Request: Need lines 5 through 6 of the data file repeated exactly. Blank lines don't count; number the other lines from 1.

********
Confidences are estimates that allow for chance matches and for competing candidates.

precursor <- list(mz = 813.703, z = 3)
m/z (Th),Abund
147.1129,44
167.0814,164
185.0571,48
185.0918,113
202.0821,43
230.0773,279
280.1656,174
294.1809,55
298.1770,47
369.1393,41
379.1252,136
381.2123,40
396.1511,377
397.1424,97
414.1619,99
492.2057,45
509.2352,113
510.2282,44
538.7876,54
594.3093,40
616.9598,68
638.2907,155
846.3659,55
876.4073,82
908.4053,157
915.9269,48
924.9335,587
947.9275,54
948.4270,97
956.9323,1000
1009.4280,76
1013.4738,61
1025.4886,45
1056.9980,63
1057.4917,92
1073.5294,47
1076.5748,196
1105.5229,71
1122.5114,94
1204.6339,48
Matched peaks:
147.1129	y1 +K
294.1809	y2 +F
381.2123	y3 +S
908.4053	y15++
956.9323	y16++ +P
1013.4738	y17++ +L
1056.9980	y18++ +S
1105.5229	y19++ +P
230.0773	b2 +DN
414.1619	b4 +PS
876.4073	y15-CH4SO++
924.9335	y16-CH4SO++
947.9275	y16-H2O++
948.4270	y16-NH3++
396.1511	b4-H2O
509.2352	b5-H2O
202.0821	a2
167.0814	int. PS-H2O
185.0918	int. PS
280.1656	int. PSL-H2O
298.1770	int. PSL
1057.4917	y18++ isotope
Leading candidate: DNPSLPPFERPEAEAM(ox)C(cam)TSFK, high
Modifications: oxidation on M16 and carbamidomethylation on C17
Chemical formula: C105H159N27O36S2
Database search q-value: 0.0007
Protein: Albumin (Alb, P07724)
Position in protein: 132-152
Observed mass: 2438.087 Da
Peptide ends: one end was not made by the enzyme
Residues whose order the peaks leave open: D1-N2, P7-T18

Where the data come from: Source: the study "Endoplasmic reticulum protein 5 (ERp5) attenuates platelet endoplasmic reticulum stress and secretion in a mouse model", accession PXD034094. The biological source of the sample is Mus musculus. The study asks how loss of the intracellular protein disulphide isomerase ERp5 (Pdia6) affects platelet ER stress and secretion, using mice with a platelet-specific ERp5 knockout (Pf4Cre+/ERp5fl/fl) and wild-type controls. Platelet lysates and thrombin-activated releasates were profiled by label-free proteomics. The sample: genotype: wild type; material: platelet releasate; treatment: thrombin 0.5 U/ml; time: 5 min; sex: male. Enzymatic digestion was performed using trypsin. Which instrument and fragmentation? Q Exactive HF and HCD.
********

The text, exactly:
167.0814,164
185.0571,48